Academic scholarship on the White Australia Policy (WAP) has highlighted the history of Asian migration, early perceptions and policy-making initiatives. Prominent scholars have also pointed out the impact of the British Empire and WAP on Australia–India relations and early Indian migrants in Australia. Drawing on the debate concerning international students in Australia, our purpose in this article is to recover the role of Indian students in the story of Australian–Indian connections.
The article aims to highlight the reasons behind the involvement of the Australian government in the provision of scholarships and fellowships to Indian students and researchers at Australian universities during the period of WAP. To achieve this, it uses contemporary Australian newspaper reports to explore the popular representations of sponsored Indian students and researchers in Australia from 1901 to 1950.
The article concludes that the prevalence of this racially discriminatory immigration policy created a dissatisfaction among Indians, and some Australian sources of agitation, that helped chip away at the Australian government’s admission policies and the gradual demise of WAP.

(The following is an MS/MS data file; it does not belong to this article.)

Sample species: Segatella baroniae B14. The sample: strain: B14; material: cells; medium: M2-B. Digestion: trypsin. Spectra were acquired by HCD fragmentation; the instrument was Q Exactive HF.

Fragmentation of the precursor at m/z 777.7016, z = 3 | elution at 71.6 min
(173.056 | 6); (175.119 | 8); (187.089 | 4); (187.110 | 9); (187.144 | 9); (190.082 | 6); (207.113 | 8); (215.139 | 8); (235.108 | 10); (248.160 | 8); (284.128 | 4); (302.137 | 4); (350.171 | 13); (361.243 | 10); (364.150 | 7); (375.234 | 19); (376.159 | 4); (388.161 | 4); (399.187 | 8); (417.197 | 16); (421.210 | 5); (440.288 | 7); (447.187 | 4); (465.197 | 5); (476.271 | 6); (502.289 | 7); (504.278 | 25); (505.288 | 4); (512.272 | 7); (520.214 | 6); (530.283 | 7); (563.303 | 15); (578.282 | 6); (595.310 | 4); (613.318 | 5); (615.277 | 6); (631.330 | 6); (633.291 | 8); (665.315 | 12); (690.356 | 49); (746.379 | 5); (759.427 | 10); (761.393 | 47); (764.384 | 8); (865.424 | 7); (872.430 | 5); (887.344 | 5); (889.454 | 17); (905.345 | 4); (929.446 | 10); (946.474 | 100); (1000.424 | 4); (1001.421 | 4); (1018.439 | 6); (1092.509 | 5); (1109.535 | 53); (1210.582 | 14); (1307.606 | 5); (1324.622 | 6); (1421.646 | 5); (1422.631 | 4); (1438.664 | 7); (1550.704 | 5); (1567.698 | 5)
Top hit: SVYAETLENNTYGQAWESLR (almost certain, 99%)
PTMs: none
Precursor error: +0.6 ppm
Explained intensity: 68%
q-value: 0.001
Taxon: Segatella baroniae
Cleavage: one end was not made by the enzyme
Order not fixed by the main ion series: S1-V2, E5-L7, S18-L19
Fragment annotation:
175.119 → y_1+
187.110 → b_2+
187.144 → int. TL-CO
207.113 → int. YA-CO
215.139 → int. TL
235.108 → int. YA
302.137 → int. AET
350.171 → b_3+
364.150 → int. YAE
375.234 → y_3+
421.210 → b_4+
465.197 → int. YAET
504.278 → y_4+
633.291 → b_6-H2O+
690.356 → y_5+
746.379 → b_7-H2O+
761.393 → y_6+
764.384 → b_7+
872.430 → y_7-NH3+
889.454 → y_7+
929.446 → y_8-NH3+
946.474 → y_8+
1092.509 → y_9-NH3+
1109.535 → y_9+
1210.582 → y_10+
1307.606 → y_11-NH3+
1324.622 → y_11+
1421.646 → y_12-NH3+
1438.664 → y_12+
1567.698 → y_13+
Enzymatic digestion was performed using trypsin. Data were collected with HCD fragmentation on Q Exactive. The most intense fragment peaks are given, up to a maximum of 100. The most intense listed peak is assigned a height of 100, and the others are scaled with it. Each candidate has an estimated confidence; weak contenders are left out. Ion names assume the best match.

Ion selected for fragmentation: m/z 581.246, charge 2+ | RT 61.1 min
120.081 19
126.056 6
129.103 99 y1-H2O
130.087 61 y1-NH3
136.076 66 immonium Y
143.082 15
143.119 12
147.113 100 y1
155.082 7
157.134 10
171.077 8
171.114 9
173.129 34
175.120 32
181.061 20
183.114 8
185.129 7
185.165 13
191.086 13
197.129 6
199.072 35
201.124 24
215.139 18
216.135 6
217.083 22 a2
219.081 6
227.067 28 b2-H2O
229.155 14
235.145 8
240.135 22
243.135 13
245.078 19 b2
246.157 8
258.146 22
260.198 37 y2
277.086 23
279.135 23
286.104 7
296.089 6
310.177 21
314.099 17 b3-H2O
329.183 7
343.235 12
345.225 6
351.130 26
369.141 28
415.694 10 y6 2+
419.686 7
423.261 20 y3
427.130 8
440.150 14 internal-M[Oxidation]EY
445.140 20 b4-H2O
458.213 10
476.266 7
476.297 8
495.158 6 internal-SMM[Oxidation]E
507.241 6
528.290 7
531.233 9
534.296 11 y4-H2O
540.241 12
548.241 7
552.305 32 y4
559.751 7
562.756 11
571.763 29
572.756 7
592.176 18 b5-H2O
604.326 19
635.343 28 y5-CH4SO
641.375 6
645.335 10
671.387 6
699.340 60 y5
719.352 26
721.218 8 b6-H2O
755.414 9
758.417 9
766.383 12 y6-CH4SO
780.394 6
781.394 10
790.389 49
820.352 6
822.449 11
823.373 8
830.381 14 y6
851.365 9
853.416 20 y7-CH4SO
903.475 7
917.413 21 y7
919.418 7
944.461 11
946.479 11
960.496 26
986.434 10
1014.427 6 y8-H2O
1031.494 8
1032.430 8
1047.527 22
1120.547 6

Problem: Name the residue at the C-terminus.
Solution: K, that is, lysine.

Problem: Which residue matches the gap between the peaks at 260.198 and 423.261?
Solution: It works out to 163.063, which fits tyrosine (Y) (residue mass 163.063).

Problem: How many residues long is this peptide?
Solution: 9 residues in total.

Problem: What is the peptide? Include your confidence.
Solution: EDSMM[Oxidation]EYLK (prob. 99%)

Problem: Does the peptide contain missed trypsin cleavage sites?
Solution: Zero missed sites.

This article contributes to the historiography and the effects of colonialism on Australian–Indian relations and debates on policy formation based on ideas of whiteness.
The title of this paper is taken from a news report, “Indian Students behind the White Curtain,” Malaya Tribune, 27 November 1948. We would like to thank the editors and the two anonymous reviewers of this journal for their valuable and insightful comments that have greatly helped us in shaping this article.Funding: Not applicable.
Sarwal, A. and Lowe, D. (2021), "“Behind the white curtain”: Indian students and researchers in Australia, 1901–1950", History of Education Review, Vol. 50 No. 2, pp. 212-225. https://doi.org/10.1108/HER-07-2020-0044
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